If the US disengages from the region, however, the risk is to barter the restraint from reckless “adventures” overseas with an overall loss of initiative on the international scenario, with Europe unable to afford more military and security burdens, because of a contentious public opinion and of a very difficult time for economy. Without the US, therefore, it is very likely that also Europe will disengage from North Africa and the Middle East.

Anyway, at least for now, America is not going away from the region anytime soon, especially considering the emphasis that Trump put on ISIS’ global threat during the campaign trail. According to the upcoming National Security Adviser, General Michael Flynn, Islamic radicalism is the enemy number one for the US. This will translate in a solid partnership with secular Arab leaders such as Egypt’s al-Sisi, whereas is still unclear how the Trump Administration will deal with Erdogan or the Saudis, whose links with Islamic radicalism are very suspicious.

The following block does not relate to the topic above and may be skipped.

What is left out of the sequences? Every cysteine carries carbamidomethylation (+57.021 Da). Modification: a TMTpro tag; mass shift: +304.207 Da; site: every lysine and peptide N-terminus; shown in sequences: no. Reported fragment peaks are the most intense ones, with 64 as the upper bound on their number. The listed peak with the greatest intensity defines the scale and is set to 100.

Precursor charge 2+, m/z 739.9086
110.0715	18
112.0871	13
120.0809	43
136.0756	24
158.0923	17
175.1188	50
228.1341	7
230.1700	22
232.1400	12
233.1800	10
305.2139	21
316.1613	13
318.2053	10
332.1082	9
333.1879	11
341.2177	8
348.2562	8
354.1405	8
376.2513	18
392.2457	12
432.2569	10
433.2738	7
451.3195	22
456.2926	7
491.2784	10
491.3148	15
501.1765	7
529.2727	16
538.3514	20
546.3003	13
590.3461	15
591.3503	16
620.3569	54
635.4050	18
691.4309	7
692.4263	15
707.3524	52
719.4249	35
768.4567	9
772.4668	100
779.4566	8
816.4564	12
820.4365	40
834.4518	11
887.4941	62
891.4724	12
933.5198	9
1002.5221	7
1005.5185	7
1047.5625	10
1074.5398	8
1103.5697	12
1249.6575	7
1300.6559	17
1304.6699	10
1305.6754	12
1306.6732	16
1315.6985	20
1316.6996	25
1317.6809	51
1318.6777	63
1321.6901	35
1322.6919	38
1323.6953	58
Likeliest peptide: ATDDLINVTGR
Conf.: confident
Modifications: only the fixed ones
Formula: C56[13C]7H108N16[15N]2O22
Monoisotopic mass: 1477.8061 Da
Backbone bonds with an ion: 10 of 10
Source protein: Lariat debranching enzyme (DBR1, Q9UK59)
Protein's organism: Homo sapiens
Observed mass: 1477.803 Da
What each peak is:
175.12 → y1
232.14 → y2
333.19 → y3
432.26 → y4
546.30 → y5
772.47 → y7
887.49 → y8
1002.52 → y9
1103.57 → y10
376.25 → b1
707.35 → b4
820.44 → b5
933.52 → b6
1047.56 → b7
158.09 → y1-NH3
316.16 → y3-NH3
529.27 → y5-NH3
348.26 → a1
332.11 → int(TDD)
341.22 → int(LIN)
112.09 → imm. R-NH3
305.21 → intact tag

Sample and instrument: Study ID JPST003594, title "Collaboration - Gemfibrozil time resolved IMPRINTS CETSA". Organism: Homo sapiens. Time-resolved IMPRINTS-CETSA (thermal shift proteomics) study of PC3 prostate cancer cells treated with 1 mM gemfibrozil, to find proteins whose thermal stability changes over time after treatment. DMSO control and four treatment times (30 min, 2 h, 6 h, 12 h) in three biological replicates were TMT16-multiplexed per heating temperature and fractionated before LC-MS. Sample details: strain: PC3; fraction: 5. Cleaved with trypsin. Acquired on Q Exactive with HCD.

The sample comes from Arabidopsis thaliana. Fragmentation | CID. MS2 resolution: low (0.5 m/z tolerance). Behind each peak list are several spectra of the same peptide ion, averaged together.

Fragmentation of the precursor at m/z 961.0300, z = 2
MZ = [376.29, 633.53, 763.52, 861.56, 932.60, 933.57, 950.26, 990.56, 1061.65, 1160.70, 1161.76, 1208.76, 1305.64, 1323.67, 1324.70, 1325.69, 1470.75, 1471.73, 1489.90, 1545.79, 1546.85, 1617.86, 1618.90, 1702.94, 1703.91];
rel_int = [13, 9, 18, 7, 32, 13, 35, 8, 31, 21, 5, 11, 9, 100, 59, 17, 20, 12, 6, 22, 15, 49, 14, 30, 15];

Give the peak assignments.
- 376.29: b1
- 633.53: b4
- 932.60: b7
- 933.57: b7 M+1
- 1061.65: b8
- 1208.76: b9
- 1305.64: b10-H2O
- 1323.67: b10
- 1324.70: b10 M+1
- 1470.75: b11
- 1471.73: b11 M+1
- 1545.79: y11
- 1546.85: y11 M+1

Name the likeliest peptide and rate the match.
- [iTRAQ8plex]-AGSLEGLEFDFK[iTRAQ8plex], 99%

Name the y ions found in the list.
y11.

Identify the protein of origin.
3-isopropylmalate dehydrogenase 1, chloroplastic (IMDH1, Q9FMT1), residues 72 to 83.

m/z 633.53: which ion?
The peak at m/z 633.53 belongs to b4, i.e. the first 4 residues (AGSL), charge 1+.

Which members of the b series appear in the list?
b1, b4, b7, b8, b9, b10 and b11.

Gen. Flynn believes the US is losing a global war against Islamist extremism that may last for generations, but he stresses that this war has to be fought also domestically, against any ideological infiltration. Trump and Flynn want to go after Islamism as Americans used to do with Communism. That brings us back to Europe again. Whereas only 1% of the US population is Muslim, Islam is thriving in Europe, due to ongoing immigration and to the higher fertility rate of Muslim communities, which is of 2.2 children per woman, while that of non-Muslim is 1.5. According to the Pew Center, Europe’s Muslim population is projected to increase by 63%, growing from 43 million in 2010 to 71 million in 2050, becoming more than 10% of the total population. Anyway, in countries such as France, they already are almost 10% of the population and, In some key cities – Paris and London, for example – Muslims exceed 15%. As it is well known, Europe is facing big problems in integrating even second or third generations of immigrants, especially Muslims. Muslim vote is beginning to matter in many European countries and important Muslim politicians are emerging, such as Sadiq Khan, the Mayor of London, or Rachida Dati, former French Minister of Justice, or Sajid Javid, the British Secretary for Local Government. Only the former is by a leftist party and they are not suspicious of Islamism. Anyway, according to the 2014 Jenkins Commission Report, in the UK the Muslim Brotherhood “[has] at times had significant influence on the largest UK Muslim student organisation, national organisations which have claimed to represent Muslim communities (and on that basis have sought and had a dialogue with Government), charities and some mosques”.